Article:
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Assassin of Shadows


Assassin of Shadows

American book-buying habits being what they are, the single most complimentary thing I can say about ASSASSIN OF SHADOWS is that it reads like a Jack Reacher book. It is a minor scandal that the American public, as spendthrifty as they are in every other area of commerce, is so miserly in terms of buying books, but there we have it. As a people, we purchase books from authors we like and ignore most of the rest. But occasionally we will take a flyer on books that are similar to those we've liked, and many an author has, in their deepest reservoirs of their desiccated black hearts, aspired to be the next Clancy, the next Grisham, the next Ludlum.

I do not honestly think that Lawrence Goldstone (whose nonfiction I have read and enjoyed) is specifically trying to be the next Lee Child (not that it would be such a terrible thing if he were). The resemblance between Jack Reacher and Goldstone’s Walter George is only skin-deep anyway. George is an imposing, hard-bitten Army veteran like Reacher, but he has a respectable job, a place to live and a partner. He’s almost immediately given a job worthy of someone of Reacher’s talents: investigating the murder of President William McKinley.

"ASSASSIN OF SHADOWS is a close period-piece cousin to the Reacher series, but it finds its own way and reaches its own conclusions while exploring a dark --- and almost forgotten --- chapter in American history."

The McKinley assassination is one of those nuggets of history that has fallen out of the popular imagination. Compared to Booth or Oswald or even Guiteau, the name Leon Czolgosz is scarcely remembered. The assumption made at the time --- and in this novel --- is that Czolgosz was a patsy, a dupe of some larger organization of anarchists. It is George’s job to run down this lead --- together with a Presidential directive not to pin the blame on the anarchists without evidence.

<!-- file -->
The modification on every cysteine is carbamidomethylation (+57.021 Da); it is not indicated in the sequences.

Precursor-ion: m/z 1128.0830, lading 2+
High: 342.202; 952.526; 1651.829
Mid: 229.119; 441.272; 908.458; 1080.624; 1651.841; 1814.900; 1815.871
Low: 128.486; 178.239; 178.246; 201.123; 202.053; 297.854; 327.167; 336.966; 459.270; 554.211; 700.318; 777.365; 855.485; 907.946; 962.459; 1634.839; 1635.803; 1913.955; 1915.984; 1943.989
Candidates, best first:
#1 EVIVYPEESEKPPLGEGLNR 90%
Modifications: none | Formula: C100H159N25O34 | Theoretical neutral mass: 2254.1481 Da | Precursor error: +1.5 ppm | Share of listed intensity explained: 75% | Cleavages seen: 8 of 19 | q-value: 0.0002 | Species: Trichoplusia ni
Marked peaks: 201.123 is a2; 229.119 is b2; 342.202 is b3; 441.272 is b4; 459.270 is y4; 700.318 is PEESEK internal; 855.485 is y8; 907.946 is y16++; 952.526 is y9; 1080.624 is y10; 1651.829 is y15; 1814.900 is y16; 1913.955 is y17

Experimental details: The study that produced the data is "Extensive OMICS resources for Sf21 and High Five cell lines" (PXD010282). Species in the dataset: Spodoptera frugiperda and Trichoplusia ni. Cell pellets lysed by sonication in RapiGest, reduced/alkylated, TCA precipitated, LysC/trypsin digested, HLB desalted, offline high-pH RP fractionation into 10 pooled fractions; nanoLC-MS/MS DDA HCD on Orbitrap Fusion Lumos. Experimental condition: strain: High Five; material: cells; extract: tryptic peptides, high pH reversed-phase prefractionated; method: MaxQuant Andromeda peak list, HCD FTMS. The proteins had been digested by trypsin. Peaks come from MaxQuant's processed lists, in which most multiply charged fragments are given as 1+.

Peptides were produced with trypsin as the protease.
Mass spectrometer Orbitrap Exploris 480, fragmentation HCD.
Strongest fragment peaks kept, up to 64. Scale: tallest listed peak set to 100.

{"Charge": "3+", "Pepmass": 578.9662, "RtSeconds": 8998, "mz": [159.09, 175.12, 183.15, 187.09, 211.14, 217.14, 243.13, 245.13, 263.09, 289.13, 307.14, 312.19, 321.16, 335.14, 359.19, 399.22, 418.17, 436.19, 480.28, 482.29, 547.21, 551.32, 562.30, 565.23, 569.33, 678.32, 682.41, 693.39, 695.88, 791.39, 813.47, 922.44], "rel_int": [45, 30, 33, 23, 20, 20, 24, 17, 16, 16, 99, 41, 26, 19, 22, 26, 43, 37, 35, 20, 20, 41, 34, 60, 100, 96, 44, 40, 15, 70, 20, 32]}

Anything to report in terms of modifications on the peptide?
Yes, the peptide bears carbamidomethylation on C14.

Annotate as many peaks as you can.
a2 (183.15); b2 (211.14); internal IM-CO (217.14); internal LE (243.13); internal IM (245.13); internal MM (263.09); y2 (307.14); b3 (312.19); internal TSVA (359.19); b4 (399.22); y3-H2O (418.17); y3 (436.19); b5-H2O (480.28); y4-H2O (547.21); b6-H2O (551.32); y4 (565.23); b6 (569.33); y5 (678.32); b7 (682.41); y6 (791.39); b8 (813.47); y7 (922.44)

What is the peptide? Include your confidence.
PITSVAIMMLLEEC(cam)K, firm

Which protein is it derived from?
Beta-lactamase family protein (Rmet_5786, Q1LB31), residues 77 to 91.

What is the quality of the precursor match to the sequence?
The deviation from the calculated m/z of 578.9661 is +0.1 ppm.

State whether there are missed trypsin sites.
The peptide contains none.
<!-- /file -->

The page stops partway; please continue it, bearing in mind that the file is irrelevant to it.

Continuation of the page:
What Goldstone does most effectively in ASSASSIN OF SHADOWS is to put his hero in constant conflict with everyone around him. George is brave, determined and formidable, and surrounded by people who, for various reasons, don’t want him to do his job. But he keeps on, relentlessly, until he finds the thread of the conspiracy. This should sound familiar to any Reacher fan, and Goldstone blends the period details with the procedural format very effectively. (There is a lot of train travel in this book, as George goes back and forth from Chicago to Buffalo to Cleveland, following up on leads.)

The other main source of conflict for George is his partner, Harry Swayne, who exists primarily to needle him. The relationship between them is skewed a bit by two salient facts: Swayne was George’s superior in the Army (where they fought the Sioux in the Dakotas), and he is trying to get George to marry his sister. So there’s an odd brother-in-law dynamic between the two that is more than a little annoying. Goldstone solves this by periodically dropping Swayne out of the story.

The joke in the book, which may or may not be a joke, is that Swayne spends the time when George leaves him behind in the local whorehouse. Swayne’s presence solves a problem in the Reacher books, which are all either first-person narrations (which is fine) or third-person limited, which doesn’t work so well for Reacher because he’s so quiet. You have to put Reacher constantly around other people so he can move the story forward. Swayne is there to talk to George and help out with the fighting; when he’s not needed, he drops out of the story very efficiently.

But George is always there, doggedly pushing the case forward, running down clues, and acting honorably once they lead him down a very dark path. ASSASSIN OF SHADOWS is a close period-piece cousin to the Reacher series, but it finds its own way and reaches its own conclusions while exploring a dark --- and almost forgotten --- chapter in American history.

Reviewed by Curtis Edmonds on June 21, 2019

Assassin of Shadows
by Lawrence Goldstone